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Merthyr Tramroad, from Penydarren to Abercynon, a distance of 9.75 miles
1799 Because Richard Crawshay and the owners of the Cyfarthfa Ironworks dominated the management of the Glamorganshire Canal, the other three ironmasters determined to free themselves, in whole or in part, from dependence on the canal, and they petitioned a Bill in Parliament for a tramroad from Cardiff with branches to Merthyr, Abernant and the head of the Rhymney valley. It was defeated by canal opposition, but already, on 18th January 1799, Samuel Homfray of Penydarren, William Taitt of Dowlais and Richard Hill of Plymouth had agreed to build the section from Merthyr to Abercynon, thereby by‑passing the upper and most inconvenient stretch of the canal.
The tramroad was built without an Act of Parliament; compulsory powers, though not invoked, were already provided by the Glamorganshire Canal Act, which authorised proprietors of works within four miles of the canal to build railways to it.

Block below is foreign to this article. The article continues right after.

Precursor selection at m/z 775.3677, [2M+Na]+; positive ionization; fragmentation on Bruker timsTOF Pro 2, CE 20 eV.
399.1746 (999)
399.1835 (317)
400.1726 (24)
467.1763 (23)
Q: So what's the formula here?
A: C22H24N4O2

The Dowlais and Penydarren works each owned five shares in the tramroad, Plymouth four.
The line was built under the general supervision of Richard Hill; George Overton was the engineer. Work began in 1800, and the tramroad was completed in 1802, being 9½ miles long from a junction with the Dowlais-canal line in Merthyr to the canal basin at Abercynon. The gauge was 4ft 2in inside the plate flanges, or 4ft 4in over them.
Samuel Homfray (of Penydarren) was so impressed with Richard Trevithick's locomotive that he made a bet of 500 guineas with another ironmaster, Richard Crawshay (of Cyfarthfa), that Trevithick's steam locomotive could haul 10 tons of iron along the Merthyr Tramroad from Penydarren to Abercynon.
1803 October: Trevithick was busily engaged in constructing a tramway locomotive at Penydarren, to run on rails not exceeding an elevation of 1 in 50, and of considerable length.
1804 February 21st. The bet was won. Several further runs were made that month and in March. Trevithick's locomotive was probably the first to haul wagons along a "smooth" iron road using the adhesive weight alone of a suitably heavy and powerful steam locomotive. However some of the short cast iron plates of the tram-road broke under the locomotive, so the tram-road returned to horse power after these test runs.
Eventually the tramroad was about twenty-seven miles in length, serving the iron-works of Plymouth, Pen-y-darran (Penydarren), and Dowlais.